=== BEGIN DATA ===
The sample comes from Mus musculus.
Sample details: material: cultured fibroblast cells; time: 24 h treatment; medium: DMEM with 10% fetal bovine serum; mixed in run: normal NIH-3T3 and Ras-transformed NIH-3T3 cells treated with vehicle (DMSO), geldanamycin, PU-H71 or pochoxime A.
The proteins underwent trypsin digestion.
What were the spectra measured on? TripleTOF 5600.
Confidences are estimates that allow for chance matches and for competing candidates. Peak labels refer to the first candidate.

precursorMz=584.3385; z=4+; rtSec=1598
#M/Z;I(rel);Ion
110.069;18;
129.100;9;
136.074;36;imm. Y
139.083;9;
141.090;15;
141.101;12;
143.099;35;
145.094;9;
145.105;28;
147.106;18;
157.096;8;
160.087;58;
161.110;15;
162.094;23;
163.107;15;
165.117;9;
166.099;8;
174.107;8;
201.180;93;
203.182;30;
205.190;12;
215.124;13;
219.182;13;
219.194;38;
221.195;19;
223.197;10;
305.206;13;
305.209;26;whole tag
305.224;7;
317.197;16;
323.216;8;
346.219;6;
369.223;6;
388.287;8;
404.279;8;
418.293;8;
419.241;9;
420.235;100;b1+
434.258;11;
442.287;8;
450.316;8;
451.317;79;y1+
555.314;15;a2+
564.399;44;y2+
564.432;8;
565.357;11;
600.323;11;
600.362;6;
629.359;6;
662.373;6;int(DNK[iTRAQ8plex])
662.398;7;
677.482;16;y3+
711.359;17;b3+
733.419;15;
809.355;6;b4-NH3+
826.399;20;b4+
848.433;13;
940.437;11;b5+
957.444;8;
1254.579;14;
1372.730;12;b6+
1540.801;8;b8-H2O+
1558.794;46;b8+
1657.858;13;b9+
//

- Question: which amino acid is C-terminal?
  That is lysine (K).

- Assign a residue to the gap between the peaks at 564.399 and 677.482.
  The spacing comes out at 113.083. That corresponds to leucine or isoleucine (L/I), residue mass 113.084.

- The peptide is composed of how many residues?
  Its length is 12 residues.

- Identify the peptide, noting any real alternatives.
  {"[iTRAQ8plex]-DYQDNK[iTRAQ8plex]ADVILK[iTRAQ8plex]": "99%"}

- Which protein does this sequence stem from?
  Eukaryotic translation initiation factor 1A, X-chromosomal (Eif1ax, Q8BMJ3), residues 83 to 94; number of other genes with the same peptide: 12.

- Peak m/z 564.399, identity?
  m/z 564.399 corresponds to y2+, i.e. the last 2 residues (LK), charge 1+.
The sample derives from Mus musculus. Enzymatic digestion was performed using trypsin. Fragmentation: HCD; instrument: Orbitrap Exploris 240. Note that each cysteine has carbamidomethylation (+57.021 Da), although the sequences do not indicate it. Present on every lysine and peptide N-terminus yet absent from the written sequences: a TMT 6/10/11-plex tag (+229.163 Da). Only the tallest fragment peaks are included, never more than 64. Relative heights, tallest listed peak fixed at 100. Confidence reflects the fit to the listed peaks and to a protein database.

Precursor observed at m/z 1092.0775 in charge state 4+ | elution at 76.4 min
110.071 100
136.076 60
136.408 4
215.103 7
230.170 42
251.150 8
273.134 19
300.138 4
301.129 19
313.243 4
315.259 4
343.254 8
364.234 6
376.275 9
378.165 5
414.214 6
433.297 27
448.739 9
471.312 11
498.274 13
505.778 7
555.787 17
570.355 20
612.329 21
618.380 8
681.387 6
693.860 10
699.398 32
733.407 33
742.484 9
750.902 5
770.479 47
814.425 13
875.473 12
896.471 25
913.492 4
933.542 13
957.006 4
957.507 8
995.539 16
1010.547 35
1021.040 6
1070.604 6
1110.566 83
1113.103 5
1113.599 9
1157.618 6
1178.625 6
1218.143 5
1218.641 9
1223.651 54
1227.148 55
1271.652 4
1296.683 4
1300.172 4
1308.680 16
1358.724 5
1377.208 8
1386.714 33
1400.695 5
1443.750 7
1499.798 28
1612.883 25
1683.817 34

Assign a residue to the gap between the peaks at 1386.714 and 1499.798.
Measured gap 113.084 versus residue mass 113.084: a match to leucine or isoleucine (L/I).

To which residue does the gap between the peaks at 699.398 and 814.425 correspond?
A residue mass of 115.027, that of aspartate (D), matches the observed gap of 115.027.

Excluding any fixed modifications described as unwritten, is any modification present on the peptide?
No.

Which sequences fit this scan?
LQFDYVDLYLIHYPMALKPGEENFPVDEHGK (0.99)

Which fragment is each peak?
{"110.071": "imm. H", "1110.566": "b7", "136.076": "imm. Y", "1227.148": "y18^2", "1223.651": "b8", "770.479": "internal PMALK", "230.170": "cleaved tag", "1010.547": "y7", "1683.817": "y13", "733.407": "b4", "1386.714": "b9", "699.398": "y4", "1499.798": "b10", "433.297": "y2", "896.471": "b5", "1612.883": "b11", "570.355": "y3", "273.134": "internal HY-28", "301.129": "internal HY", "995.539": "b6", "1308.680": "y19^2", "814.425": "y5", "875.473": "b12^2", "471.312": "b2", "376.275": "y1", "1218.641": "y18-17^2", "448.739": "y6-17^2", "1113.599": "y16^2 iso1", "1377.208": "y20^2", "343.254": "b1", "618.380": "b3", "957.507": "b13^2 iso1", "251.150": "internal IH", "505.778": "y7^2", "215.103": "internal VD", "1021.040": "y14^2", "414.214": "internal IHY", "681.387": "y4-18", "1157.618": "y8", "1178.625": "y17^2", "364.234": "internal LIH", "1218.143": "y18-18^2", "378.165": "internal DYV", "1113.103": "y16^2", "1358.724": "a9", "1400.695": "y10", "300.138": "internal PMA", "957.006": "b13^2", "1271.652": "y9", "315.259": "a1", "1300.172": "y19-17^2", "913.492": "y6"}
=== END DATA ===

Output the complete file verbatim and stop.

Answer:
The sample comes from Mus musculus.
Sample details: material: cultured fibroblast cells; time: 24 h treatment; medium: DMEM with 10% fetal bovine serum; mixed in run: normal NIH-3T3 and Ras-transformed NIH-3T3 cells treated with vehicle (DMSO), geldanamycin, PU-H71 or pochoxime A.
The proteins underwent trypsin digestion.
What were the spectra measured on? TripleTOF 5600.
Confidences are estimates that allow for chance matches and for competing candidates. Peak labels refer to the first candidate.

precursorMz=584.3385; z=4+; rtSec=1598
#M/Z;I(rel);Ion
110.069;18;
129.100;9;
136.074;36;imm. Y
139.083;9;
141.090;15;
141.101;12;
143.099;35;
145.094;9;
145.105;28;
147.106;18;
157.096;8;
160.087;58;
161.110;15;
162.094;23;
163.107;15;
165.117;9;
166.099;8;
174.107;8;
201.180;93;
203.182;30;
205.190;12;
215.124;13;
219.182;13;
219.194;38;
221.195;19;
223.197;10;
305.206;13;
305.209;26;whole tag
305.224;7;
317.197;16;
323.216;8;
346.219;6;
369.223;6;
388.287;8;
404.279;8;
418.293;8;
419.241;9;
420.235;100;b1+
434.258;11;
442.287;8;
450.316;8;
451.317;79;y1+
555.314;15;a2+
564.399;44;y2+
564.432;8;
565.357;11;
600.323;11;
600.362;6;
629.359;6;
662.373;6;int(DNK[iTRAQ8plex])
662.398;7;
677.482;16;y3+
711.359;17;b3+
733.419;15;
809.355;6;b4-NH3+
826.399;20;b4+
848.433;13;
940.437;11;b5+
957.444;8;
1254.579;14;
1372.730;12;b6+
1540.801;8;b8-H2O+
1558.794;46;b8+
1657.858;13;b9+
//

- Question: which amino acid is C-terminal?
  That is lysine (K).

- Assign a residue to the gap between the peaks at 564.399 and 677.482.
  The spacing comes out at 113.083. That corresponds to leucine or isoleucine (L/I), residue mass 113.084.

- The peptide is composed of how many residues?
  Its length is 12 residues.

- Identify the peptide, noting any real alternatives.
  {"[iTRAQ8plex]-DYQDNK[iTRAQ8plex]ADVILK[iTRAQ8plex]": "99%"}

- Which protein does this sequence stem from?
  Eukaryotic translation initiation factor 1A, X-chromosomal (Eif1ax, Q8BMJ3), residues 83 to 94; number of other genes with the same peptide: 12.

- Peak m/z 564.399, identity?
  m/z 564.399 corresponds to y2+, i.e. the last 2 residues (LK), charge 1+.
The sample derives from Mus musculus. Enzymatic digestion was performed using trypsin. Fragmentation: HCD; instrument: Orbitrap Exploris 240. Note that each cysteine has carbamidomethylation (+57.021 Da), although the sequences do not indicate it. Present on every lysine and peptide N-terminus yet absent from the written sequences: a TMT 6/10/11-plex tag (+229.163 Da). Only the tallest fragment peaks are included, never more than 64. Relative heights, tallest listed peak fixed at 100. Confidence reflects the fit to the listed peaks and to a protein database.

Precursor observed at m/z 1092.0775 in charge state 4+ | elution at 76.4 min
110.071 100
136.076 60
136.408 4
215.103 7
230.170 42
251.150 8
273.134 19
300.138 4
301.129 19
313.243 4
315.259 4
343.254 8
364.234 6
376.275 9
378.165 5
414.214 6
433.297 27
448.739 9
471.312 11
498.274 13
505.778 7
555.787 17
570.355 20
612.329 21
618.380 8
681.387 6
693.860 10
699.398 32
733.407 33
742.484 9
750.902 5
770.479 47
814.425 13
875.473 12
896.471 25
913.492 4
933.542 13
957.006 4
957.507 8
995.539 16
1010.547 35
1021.040 6
1070.604 6
1110.566 83
1113.103 5
1113.599 9
1157.618 6
1178.625 6
1218.143 5
1218.641 9
1223.651 54
1227.148 55
1271.652 4
1296.683 4
1300.172 4
1308.680 16
1358.724 5
1377.208 8
1386.714 33
1400.695 5
1443.750 7
1499.798 28
1612.883 25
1683.817 34

Assign a residue to the gap between the peaks at 1386.714 and 1499.798.
Measured gap 113.084 versus residue mass 113.084: a match to leucine or isoleucine (L/I).

To which residue does the gap between the peaks at 699.398 and 814.425 correspond?
A residue mass of 115.027, that of aspartate (D), matches the observed gap of 115.027.

Excluding any fixed modifications described as unwritten, is any modification present on the peptide?
No.

Which sequences fit this scan?
LQFDYVDLYLIHYPMALKPGEENFPVDEHGK (0.99)

Which fragment is each peak?
{"110.071": "imm. H", "1110.566": "b7", "136.076": "imm. Y", "1227.148": "y18^2", "1223.651": "b8", "770.479": "internal PMALK", "230.170": "cleaved tag", "1010.547": "y7", "1683.817": "y13", "733.407": "b4", "1386.714": "b9", "699.398": "y4", "1499.798": "b10", "433.297": "y2", "896.471": "b5", "1612.883": "b11", "570.355": "y3", "273.134": "internal HY-28", "301.129": "internal HY", "995.539": "b6", "1308.680": "y19^2", "814.425": "y5", "875.473": "b12^2", "471.312": "b2", "376.275": "y1", "1218.641": "y18-17^2", "448.739": "y6-17^2", "1113.599": "y16^2 iso1", "1377.208": "y20^2", "343.254": "b1", "618.380": "b3", "957.507": "b13^2 iso1", "251.150": "internal IH", "505.778": "y7^2", "215.103": "internal VD", "1021.040": "y14^2", "414.214": "internal IHY", "681.387": "y4-18", "1157.618": "y8", "1178.625": "y17^2", "364.234": "internal LIH", "1218.143": "y18-18^2", "378.165": "internal DYV", "1113.103": "y16^2", "1358.724": "a9", "1400.695": "y10", "300.138": "internal PMA", "957.006": "b13^2", "1271.652": "y9", "315.259": "a1", "1300.172": "y19-17^2", "913.492": "y6"}